In Clarus Corp.’s first discussion with the investment community since announcing plans to acquire Rhino-Rack, John Walbrecht, Clarus’ president, said the rack system manufacturer had a dominant share in Australia and New Zealand with the major initial opportunity expanding the brand to North America.
Australia-based Rhino-Rack Pty Ltd. has about 5 percent of the market share in the North American market. Most of its initial steps in North America have been focused on the aftermarket opportunity of the automotive rack system with OEM partners.
“One of the synergies that have come out of this is that of the distribution model in the North American and European market and our relationship with these outdoor accounts that continue to find ways to grow in the marketplace, whether it’s Dick’s Sporting Goods, Academy, Bass Pro, Sportsman’s Warehouse, Gander, Camping World, Backcountry.com, Moosejaw, REI, Canadian Tire, MEC. The list goes on,” said Walbrecht at the Stifel 2021 Virtual Cross Sector Insight Conference. “That has become a real value in the Clarus model.”
He said Clarus started tracking the opportunity in rack systems about two years ago as a surge in “outdoorism,” or heightened interest in the outdoors started to occur. He said, “It’s people going further and deeper into the mountains.”
He said Rhino-Rack, founded in 1992, “fit perfectly” into the company’s “Super Fan” strategy.
“We believe that ‘Super Fan’ brands in any industry – we focus on the outdoor industry – are the most valued assets in their marketplace,” said Walbrecht. Clarus’ portfolio of brands includes Black Diamond, Sierra, Barnes, PIEPS, and SKINourishment.
Clarus’ criteria for “Super Fan” brands include:
- The brand has a leading market share and at least one product;
- The brand has a history of innovation;
- The brand has 100 percent brand awareness among the “Super Fan” or geek that drives the overall category; and
- With a focus on product-centric marketing, an acceleration of efforts around innovation as its basis for broader distribution.
Walbrecht said Richard Cropley founded the business and one unique aspect of the deal is he will take a sizeable stake in Clarus.
The purchase consideration of $198 million comes to $150 million in cash and approximately 2.3 million shares of Clarus stock. Cropley, Rhino-Rack’s managing director, is anticipated to be a top-five shareholder of Clarus following the completion of the transaction. Following the closing, the Rhino-Rack management team will continue to run the business from Rhino-Rack’s headquarters in Sydney, Australia.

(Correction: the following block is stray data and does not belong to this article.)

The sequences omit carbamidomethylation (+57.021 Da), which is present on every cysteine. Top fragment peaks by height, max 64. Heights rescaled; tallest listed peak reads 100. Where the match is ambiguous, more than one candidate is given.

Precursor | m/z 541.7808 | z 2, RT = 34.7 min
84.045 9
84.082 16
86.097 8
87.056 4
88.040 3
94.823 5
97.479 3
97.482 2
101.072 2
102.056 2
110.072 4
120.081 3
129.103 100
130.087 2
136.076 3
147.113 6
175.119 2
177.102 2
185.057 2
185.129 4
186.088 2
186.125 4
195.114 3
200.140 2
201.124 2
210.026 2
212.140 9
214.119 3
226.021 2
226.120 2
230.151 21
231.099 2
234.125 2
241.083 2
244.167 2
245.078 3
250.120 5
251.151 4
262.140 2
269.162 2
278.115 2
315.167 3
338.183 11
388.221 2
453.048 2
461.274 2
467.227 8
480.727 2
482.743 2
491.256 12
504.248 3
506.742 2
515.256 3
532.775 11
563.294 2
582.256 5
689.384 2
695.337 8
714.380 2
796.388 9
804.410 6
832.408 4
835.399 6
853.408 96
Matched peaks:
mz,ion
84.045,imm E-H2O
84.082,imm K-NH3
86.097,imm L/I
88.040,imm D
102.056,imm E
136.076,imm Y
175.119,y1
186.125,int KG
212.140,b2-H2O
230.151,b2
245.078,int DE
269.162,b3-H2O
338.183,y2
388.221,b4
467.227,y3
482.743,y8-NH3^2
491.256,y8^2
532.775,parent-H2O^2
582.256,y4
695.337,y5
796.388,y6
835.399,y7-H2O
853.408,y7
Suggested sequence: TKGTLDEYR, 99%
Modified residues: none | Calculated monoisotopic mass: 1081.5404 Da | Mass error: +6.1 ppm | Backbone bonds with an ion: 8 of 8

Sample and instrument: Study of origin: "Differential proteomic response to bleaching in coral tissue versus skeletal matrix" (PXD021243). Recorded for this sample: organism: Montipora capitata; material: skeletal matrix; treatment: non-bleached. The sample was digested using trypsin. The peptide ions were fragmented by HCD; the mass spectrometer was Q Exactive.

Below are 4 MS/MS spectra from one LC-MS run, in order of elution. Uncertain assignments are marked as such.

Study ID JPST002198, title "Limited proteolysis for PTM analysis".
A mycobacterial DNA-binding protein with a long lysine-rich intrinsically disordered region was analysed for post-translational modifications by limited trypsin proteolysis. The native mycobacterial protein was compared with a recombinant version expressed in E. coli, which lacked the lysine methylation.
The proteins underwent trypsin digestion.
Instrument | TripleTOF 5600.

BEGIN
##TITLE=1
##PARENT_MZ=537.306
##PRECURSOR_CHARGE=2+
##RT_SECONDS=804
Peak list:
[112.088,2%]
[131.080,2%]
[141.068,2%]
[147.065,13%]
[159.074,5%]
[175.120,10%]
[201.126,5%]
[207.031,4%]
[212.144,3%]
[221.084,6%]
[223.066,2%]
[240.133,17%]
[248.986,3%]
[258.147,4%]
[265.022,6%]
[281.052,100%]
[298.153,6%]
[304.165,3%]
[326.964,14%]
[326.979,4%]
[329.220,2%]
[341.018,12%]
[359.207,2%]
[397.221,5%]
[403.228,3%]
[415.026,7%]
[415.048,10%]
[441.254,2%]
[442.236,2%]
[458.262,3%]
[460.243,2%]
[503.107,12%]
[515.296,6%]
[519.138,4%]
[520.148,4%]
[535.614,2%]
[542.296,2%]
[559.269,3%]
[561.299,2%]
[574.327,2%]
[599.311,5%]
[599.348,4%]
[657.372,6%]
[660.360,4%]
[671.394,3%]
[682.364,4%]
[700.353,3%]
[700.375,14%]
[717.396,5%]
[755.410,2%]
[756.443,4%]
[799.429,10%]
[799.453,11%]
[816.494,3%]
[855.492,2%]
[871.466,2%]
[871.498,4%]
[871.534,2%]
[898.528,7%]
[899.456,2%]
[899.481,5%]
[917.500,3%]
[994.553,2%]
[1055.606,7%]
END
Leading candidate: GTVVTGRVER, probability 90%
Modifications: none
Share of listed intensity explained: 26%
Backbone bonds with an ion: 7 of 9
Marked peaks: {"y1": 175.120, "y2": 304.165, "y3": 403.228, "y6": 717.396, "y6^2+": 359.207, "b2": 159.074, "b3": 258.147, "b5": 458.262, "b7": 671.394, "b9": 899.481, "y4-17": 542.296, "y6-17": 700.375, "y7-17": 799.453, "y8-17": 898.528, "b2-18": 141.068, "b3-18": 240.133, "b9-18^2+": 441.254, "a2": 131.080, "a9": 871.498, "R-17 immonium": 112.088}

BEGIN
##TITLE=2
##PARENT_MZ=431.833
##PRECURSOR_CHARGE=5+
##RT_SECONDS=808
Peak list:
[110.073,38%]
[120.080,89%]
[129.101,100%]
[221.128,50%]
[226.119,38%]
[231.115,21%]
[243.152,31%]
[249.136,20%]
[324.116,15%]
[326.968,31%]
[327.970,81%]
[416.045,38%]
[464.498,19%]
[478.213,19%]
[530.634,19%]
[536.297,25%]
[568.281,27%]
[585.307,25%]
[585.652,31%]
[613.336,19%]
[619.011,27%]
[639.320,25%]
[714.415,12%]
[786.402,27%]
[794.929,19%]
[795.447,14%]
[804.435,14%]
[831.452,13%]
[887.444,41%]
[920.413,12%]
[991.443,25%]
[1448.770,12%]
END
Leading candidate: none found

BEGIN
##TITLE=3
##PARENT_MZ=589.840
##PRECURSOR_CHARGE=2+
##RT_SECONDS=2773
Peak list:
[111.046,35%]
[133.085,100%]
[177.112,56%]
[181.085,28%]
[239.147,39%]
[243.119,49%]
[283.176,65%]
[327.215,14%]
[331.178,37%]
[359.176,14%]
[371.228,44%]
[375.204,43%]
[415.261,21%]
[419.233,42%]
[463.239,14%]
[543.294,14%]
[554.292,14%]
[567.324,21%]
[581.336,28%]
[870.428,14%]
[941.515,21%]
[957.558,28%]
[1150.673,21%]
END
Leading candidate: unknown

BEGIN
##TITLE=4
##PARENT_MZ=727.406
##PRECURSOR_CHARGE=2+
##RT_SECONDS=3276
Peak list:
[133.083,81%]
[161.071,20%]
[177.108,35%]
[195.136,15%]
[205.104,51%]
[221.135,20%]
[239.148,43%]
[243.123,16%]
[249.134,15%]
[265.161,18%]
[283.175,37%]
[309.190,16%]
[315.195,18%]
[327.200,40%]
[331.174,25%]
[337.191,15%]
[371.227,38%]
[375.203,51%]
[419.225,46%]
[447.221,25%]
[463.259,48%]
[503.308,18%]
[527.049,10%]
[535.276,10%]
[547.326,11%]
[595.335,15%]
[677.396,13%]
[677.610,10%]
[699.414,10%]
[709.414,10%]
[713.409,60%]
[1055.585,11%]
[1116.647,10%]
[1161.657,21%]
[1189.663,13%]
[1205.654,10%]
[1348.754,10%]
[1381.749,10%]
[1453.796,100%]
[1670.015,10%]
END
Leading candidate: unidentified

Walbrecht believes the decision by Cropley to receive stock was partly because past acquisitions, such as Sierra and Barnes, provided confidence that Clarus’ team are good stewards to brands.
“To founder-led ‘Super Fan’ brands, these typically are their babies,” said Walbrecht. “They developed it from scratch and based on a hobby or a product-centric goal. They’ve grown it and, along the way, hired every employee.”
He added, “Jokingly, the brand is worth more than their kids are to them – not financially but emotionally. So when they do choose to give it to another partner, whether it be a strategic one, a PE-firm, a publicly-traded firm, they want to make sure it’s in the right hands of a company that has the same goals for the brand, the same view of how they look at their employees, the culture, and the brand extensions.”
Walbrecht sees opportunities for Rhino-Rack to grow further in Australia and New Zealand, in addition to expanded outdoor wholesale reach in North America and Europe. He also sees a larger opportunity in direct-to-consumer, including possible flagship retail.
He further believes the overall rack opportunity has expanded during COVID “with micro-adventures taking place in this new outdoors.” He believes rack systems are tapping similar larger opportunities from post-pandemic around off-road vehicles, campers and RVs.
He estimated the rack system’s market size is from $3 billion to $5 billion. The industry leaders are Thule, which does about $1 billion in annual sales, and Yakima, estimated at $700 million. Rhino-Rack is in the next group of competitors but stands out for its patented North/South roof rack designs.
He believes the broader rack system opportunity will expand beyond carrying a bike, kayak or tent to other items or experiences consumers want to take outdoors, such as coolers, lighting or speakers.
Walbrecht said, “I think retailers are looking for this category to expand beyond just the vehicle itself. The market has expanded from what racking system can you put on a vehicle to what racking system could be put on the camper pulled by the vehicle, what racking system can you put on an ATV or a boat, or other options where people now want the excursion or the mini-adventure that have all those accesses at one point.”
For the trailing twelve-month period ended March 31, Rhino-Rack generated approximately $90 million in net sales and approximately $16.7 million of adjusted EBITDA. Approximately 80 percent of Rhino-Rack’s sales came from Australia and New Zealand, and 20 percent from North America.
Photos courtesy Rhino-Rack